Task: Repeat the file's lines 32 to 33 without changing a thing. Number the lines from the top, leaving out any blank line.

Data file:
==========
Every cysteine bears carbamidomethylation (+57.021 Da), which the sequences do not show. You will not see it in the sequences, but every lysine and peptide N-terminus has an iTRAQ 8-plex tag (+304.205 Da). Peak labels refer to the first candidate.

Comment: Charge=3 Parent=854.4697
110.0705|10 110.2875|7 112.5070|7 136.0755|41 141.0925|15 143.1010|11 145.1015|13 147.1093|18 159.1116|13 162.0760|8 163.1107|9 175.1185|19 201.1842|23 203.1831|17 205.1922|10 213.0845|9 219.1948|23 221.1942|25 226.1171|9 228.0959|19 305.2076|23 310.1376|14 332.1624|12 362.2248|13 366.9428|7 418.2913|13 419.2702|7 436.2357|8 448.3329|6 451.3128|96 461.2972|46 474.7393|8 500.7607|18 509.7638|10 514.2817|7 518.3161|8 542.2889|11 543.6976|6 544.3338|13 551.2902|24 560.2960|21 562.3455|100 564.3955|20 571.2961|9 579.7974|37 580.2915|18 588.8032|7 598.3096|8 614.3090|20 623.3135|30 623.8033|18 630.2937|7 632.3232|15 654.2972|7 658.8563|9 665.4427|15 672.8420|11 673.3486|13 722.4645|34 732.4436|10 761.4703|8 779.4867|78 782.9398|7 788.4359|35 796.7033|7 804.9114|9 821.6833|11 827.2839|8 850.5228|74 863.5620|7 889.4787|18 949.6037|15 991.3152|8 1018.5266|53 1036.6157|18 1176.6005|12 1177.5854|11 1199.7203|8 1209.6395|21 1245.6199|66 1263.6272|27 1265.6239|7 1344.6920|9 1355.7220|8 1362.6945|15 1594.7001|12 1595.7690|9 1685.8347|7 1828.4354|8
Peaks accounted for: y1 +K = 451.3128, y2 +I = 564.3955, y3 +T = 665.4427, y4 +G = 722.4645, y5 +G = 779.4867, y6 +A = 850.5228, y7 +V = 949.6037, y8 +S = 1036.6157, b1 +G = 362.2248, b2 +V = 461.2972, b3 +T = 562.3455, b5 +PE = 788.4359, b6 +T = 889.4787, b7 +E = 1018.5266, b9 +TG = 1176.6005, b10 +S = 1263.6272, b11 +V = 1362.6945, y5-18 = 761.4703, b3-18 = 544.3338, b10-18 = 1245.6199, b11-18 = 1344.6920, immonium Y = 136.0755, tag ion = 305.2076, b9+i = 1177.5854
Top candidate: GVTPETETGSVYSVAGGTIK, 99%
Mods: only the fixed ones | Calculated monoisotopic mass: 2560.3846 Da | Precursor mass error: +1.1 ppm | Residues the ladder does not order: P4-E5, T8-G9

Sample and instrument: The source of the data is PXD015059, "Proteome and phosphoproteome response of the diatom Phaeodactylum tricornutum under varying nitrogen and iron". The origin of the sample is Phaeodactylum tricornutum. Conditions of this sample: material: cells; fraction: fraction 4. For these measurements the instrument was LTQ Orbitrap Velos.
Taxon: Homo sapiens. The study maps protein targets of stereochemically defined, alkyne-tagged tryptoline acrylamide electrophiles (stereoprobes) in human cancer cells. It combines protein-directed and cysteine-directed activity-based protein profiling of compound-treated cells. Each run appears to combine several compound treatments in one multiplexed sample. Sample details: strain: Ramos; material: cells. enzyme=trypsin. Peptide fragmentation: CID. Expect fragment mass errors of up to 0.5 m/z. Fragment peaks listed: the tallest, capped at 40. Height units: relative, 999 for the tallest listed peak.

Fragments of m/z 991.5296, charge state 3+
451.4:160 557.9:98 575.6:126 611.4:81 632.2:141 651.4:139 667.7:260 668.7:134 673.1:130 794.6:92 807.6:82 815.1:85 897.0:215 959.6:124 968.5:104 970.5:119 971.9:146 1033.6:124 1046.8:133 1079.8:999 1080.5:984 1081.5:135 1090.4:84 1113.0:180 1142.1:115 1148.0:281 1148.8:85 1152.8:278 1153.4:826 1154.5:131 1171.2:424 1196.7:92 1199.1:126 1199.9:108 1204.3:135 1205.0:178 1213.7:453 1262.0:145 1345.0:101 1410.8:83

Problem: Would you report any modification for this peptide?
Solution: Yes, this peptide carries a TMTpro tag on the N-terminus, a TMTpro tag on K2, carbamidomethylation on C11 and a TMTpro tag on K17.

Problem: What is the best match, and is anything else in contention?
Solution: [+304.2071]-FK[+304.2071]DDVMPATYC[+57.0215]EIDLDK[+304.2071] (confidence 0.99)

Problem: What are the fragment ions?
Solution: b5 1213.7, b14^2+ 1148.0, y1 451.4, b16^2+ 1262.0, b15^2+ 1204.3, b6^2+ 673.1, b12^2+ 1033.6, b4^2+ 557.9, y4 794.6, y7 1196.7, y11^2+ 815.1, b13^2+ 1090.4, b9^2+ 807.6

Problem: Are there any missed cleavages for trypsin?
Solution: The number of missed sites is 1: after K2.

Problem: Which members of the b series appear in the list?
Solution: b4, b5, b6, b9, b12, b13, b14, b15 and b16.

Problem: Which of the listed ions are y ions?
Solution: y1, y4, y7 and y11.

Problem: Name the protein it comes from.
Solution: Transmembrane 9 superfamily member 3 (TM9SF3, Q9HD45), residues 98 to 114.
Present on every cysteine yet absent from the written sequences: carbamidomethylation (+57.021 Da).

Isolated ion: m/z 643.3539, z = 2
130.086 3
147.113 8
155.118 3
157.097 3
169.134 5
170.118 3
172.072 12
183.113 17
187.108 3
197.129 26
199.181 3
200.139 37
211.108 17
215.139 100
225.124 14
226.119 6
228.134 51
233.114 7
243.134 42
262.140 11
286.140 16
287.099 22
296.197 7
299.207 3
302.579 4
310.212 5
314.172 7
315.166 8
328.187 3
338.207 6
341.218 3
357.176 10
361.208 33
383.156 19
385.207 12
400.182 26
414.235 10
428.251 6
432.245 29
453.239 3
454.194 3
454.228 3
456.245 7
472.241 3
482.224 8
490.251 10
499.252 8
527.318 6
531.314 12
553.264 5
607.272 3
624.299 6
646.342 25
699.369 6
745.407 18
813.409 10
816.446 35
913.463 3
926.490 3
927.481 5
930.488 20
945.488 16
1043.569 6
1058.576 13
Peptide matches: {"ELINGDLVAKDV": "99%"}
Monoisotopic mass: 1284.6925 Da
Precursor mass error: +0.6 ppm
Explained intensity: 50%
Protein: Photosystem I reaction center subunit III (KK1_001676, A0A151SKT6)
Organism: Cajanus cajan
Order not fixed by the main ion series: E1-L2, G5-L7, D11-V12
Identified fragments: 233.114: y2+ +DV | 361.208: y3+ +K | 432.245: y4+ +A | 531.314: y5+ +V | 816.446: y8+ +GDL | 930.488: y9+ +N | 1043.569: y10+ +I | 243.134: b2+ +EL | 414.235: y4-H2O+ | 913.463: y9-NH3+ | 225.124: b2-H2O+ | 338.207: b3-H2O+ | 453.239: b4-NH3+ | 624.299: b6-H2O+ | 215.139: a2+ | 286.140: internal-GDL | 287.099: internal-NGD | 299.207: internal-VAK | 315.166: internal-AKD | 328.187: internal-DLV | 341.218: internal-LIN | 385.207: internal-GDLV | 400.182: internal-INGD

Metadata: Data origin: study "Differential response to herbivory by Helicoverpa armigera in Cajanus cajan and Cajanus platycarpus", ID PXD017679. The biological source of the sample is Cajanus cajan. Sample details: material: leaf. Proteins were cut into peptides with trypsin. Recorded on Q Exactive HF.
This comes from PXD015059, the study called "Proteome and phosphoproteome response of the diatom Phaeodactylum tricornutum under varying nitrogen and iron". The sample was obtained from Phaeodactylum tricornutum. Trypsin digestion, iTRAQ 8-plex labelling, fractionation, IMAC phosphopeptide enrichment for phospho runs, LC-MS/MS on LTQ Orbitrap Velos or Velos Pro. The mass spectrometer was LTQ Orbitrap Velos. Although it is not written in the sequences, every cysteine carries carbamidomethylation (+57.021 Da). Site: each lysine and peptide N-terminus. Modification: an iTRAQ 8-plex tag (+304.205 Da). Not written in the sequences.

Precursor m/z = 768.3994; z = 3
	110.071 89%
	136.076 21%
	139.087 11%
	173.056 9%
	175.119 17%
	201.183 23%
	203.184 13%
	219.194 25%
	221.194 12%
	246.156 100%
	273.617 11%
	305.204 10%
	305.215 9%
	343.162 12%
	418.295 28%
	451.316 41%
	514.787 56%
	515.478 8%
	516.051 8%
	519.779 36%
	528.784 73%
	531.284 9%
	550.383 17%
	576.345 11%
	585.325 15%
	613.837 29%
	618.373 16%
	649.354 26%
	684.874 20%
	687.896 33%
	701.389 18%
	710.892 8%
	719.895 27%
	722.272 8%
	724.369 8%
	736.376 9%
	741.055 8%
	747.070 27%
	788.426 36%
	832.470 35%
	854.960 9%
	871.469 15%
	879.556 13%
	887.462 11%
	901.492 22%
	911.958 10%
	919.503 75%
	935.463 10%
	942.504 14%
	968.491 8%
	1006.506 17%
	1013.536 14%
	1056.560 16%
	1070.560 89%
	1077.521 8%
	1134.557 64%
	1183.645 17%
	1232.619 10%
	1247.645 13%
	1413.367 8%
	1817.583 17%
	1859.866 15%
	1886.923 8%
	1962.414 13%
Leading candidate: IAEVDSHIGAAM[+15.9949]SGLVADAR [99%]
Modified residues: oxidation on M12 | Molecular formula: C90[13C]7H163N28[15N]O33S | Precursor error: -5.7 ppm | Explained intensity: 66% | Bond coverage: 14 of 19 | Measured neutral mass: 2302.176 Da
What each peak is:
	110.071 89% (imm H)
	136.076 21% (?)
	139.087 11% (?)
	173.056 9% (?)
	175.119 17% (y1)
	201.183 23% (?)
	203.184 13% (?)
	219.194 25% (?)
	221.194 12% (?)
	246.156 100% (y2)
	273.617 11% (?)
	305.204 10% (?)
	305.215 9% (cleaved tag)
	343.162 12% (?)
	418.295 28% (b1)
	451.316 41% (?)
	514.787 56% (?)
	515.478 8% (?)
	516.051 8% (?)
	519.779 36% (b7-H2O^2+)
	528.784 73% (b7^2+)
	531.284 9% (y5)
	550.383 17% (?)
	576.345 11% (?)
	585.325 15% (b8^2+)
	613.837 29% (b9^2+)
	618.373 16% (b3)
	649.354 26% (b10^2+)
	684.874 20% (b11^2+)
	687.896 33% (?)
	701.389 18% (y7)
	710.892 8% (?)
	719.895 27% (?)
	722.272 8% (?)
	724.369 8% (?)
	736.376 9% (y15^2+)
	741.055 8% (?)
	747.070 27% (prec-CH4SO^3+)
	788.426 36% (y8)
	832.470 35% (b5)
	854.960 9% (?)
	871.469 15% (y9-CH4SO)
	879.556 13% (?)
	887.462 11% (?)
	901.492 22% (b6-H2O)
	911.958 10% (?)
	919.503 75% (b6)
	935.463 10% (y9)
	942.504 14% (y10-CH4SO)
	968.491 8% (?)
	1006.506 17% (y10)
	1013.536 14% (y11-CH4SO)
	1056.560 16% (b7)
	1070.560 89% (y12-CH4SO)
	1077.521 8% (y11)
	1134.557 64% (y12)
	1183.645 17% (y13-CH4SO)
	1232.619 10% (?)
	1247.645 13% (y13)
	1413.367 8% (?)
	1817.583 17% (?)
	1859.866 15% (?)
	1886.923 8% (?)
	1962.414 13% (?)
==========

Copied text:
170.118 3
172.072 12